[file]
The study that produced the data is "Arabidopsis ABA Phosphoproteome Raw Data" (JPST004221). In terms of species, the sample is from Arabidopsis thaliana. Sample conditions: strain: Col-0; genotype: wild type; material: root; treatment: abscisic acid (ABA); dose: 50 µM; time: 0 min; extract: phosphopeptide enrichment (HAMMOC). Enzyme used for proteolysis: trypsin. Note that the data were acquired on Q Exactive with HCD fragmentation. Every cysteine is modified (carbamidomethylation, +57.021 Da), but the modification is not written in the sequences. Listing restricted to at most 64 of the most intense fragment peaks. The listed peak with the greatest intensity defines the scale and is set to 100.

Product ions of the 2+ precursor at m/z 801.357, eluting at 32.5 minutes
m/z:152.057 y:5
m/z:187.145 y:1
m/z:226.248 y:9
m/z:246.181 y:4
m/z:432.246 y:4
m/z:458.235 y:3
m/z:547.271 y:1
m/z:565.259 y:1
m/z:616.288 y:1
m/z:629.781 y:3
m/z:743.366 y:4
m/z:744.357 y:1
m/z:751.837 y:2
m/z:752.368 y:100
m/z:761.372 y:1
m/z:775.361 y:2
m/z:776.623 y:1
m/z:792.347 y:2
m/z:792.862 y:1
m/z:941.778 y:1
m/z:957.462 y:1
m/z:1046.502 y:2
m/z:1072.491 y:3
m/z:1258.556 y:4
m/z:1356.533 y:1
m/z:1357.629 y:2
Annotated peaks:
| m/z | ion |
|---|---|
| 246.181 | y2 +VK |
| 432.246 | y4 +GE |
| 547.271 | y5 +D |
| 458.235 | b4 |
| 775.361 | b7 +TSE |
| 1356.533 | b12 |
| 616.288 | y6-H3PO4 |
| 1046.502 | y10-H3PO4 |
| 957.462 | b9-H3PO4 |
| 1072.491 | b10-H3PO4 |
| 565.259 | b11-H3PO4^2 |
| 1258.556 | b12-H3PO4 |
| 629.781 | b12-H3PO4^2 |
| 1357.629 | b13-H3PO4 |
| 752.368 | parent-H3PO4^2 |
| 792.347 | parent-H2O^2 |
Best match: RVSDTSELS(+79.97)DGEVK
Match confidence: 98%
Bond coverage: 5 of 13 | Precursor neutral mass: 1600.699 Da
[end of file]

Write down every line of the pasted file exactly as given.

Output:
The study that produced the data is "Arabidopsis ABA Phosphoproteome Raw Data" (JPST004221). In terms of species, the sample is from Arabidopsis thaliana. Sample conditions: strain: Col-0; genotype: wild type; material: root; treatment: abscisic acid (ABA); dose: 50 µM; time: 0 min; extract: phosphopeptide enrichment (HAMMOC). Enzyme used for proteolysis: trypsin. Note that the data were acquired on Q Exactive with HCD fragmentation. Every cysteine is modified (carbamidomethylation, +57.021 Da), but the modification is not written in the sequences. Listing restricted to at most 64 of the most intense fragment peaks. The listed peak with the greatest intensity defines the scale and is set to 100.

Product ions of the 2+ precursor at m/z 801.357, eluting at 32.5 minutes
m/z:152.057 y:5
m/z:187.145 y:1
m/z:226.248 y:9
m/z:246.181 y:4
m/z:432.246 y:4
m/z:458.235 y:3
m/z:547.271 y:1
m/z:565.259 y:1
m/z:616.288 y:1
m/z:629.781 y:3
m/z:743.366 y:4
m/z:744.357 y:1
m/z:751.837 y:2
m/z:752.368 y:100
m/z:761.372 y:1
m/z:775.361 y:2
m/z:776.623 y:1
m/z:792.347 y:2
m/z:792.862 y:1
m/z:941.778 y:1
m/z:957.462 y:1
m/z:1046.502 y:2
m/z:1072.491 y:3
m/z:1258.556 y:4
m/z:1356.533 y:1
m/z:1357.629 y:2
Annotated peaks:
| m/z | ion |
|---|---|
| 246.181 | y2 +VK |
| 432.246 | y4 +GE |
| 547.271 | y5 +D |
| 458.235 | b4 |
| 775.361 | b7 +TSE |
| 1356.533 | b12 |
| 616.288 | y6-H3PO4 |
| 1046.502 | y10-H3PO4 |
| 957.462 | b9-H3PO4 |
| 1072.491 | b10-H3PO4 |
| 565.259 | b11-H3PO4^2 |
| 1258.556 | b12-H3PO4 |
| 629.781 | b12-H3PO4^2 |
| 1357.629 | b13-H3PO4 |
| 752.368 | parent-H3PO4^2 |
| 792.347 | parent-H2O^2 |
Best match: RVSDTSELS(+79.97)DGEVK
Match confidence: 98%
Bond coverage: 5 of 13 | Precursor neutral mass: 1600.699 Da